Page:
I held tightly onto the rope and the hand of the lady next to me. Looking down, I saw a small soldierfish gazing quizzically back up at me from a couple of metres below.
Turning to my right, I could see in the far distance woman after woman, holding one another’s hands to form a chain along a line strung between three buoys, extending further than I could see.
I was taking part in a Guinness World Records attempt, on International Women’s Dive Day in July.
The record was for the longest female scuba chain, and the event was organised by Divetech, a company in the far west of Grand Cayman Island, owned and run almost exclusively by women.
It was a second attempt. The previous year a line of 87 women had been attempted, but the record wasn’t upheld because the strict GWR guidelines had not been met. This time, nothing was to go wrong.
Check after check was made both before and on the day to ensure that this time round the world record would be official.
Arriving early that Saturday morning, I had managed to park my car near the dive-centre and carry my equipment to my assigned group’s official set-up space in the dive-centre.
Women dressed in fluorescent pink tops were busy setting up tanks, checking participant lists and ensuring that everyone had enough weights before getting down to organising the groups as they arrived.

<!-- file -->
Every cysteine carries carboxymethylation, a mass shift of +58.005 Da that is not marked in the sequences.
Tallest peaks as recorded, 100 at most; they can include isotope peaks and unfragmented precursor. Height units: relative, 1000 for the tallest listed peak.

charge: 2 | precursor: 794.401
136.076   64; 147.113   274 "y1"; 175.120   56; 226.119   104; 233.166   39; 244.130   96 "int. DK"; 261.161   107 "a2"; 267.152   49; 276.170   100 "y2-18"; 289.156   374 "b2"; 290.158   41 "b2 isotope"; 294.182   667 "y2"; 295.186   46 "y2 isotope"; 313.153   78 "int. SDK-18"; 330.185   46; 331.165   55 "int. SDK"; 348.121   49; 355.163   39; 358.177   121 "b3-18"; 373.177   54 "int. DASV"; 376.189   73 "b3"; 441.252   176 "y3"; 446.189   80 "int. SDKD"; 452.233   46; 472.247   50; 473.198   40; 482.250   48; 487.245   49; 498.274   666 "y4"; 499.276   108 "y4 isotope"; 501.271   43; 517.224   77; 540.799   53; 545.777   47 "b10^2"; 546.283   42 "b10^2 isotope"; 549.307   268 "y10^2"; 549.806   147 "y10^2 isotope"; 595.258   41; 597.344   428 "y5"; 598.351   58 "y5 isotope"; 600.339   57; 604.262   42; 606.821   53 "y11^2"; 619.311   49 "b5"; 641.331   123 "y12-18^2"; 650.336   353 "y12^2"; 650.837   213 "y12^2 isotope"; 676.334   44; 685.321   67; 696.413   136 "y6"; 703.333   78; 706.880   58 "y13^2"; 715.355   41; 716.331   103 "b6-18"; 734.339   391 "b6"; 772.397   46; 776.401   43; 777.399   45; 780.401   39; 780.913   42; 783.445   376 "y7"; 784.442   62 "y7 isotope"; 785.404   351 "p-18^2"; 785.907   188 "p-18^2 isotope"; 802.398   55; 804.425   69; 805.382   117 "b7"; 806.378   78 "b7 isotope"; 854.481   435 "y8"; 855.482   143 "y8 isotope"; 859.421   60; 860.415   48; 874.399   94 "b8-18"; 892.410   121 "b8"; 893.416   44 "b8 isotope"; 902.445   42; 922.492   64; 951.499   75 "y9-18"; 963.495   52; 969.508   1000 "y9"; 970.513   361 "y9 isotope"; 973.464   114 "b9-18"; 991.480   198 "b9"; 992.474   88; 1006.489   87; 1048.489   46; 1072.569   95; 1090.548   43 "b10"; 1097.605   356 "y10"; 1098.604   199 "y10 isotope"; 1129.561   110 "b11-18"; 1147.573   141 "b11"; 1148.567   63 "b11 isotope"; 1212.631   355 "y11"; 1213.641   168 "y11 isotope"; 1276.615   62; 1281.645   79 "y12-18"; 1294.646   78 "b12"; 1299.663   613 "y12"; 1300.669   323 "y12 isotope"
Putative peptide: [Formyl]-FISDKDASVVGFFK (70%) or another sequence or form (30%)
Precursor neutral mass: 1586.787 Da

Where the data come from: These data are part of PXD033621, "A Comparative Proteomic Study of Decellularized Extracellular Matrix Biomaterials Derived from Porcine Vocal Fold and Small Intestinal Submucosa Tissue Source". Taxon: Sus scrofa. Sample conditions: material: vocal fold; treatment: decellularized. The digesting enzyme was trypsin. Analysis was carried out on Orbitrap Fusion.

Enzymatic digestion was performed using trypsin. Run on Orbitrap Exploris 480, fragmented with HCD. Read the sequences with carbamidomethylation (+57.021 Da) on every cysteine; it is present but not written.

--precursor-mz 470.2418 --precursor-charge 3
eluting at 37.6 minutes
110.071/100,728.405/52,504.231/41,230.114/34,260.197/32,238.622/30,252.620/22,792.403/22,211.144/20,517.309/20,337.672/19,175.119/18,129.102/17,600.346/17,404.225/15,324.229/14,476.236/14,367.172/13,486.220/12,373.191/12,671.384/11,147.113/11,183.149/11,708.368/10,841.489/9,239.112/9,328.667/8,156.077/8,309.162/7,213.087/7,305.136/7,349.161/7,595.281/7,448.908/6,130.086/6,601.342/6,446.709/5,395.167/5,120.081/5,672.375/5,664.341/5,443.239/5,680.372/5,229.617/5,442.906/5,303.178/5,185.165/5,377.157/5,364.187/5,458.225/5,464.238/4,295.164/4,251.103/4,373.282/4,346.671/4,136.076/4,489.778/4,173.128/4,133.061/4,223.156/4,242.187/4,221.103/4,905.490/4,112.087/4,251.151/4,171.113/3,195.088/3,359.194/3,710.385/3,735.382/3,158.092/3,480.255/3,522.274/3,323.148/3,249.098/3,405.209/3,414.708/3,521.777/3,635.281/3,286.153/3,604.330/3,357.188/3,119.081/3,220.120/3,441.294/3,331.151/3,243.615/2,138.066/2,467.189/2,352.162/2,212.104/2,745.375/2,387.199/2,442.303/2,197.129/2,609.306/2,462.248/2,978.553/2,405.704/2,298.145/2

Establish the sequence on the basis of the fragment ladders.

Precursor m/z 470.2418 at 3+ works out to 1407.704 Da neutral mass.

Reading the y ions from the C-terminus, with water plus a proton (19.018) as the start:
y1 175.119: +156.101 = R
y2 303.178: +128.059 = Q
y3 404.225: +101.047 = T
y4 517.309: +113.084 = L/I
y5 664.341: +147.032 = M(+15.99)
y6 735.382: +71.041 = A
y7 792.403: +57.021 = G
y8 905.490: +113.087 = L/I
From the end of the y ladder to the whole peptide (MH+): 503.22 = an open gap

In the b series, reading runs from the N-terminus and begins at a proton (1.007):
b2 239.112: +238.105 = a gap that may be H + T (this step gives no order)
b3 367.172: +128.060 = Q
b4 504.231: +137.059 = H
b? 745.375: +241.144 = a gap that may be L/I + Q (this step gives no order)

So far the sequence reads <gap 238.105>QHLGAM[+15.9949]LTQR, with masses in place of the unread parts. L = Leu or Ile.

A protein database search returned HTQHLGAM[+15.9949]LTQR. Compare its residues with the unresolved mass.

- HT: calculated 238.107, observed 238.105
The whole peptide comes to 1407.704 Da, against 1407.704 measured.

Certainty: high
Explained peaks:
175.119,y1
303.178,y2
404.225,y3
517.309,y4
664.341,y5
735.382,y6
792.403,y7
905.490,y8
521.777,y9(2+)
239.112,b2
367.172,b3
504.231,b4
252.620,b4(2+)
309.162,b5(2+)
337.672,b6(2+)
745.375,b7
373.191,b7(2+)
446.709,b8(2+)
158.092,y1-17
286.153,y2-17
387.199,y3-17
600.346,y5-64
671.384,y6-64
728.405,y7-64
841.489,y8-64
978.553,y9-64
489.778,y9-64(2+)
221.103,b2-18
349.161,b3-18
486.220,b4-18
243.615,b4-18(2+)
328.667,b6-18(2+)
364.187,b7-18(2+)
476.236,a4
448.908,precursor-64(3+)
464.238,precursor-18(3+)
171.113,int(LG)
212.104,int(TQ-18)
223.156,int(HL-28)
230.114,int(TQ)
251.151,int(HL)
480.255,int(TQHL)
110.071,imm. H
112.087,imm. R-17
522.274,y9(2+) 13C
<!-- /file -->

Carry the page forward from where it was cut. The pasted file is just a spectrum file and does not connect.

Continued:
This year 120 women had signed up to take part, paying the KY $25 entrance fee that was to be donated to the Cayman Breast Cancer Foundation.
Men were allowed to attend the event, but only as support staff of course.
My dive-buddy Maria and I set up our tanks and waited while Julia from Divetech’s staff briefed us on how the event was to unfold.
Most important was that we had to continue holding hands for the duration of the record attempt. Three videographers, two men and a woman, would be filming along the 100m-long line three times over, using underwater scooters to help them move along it quickly.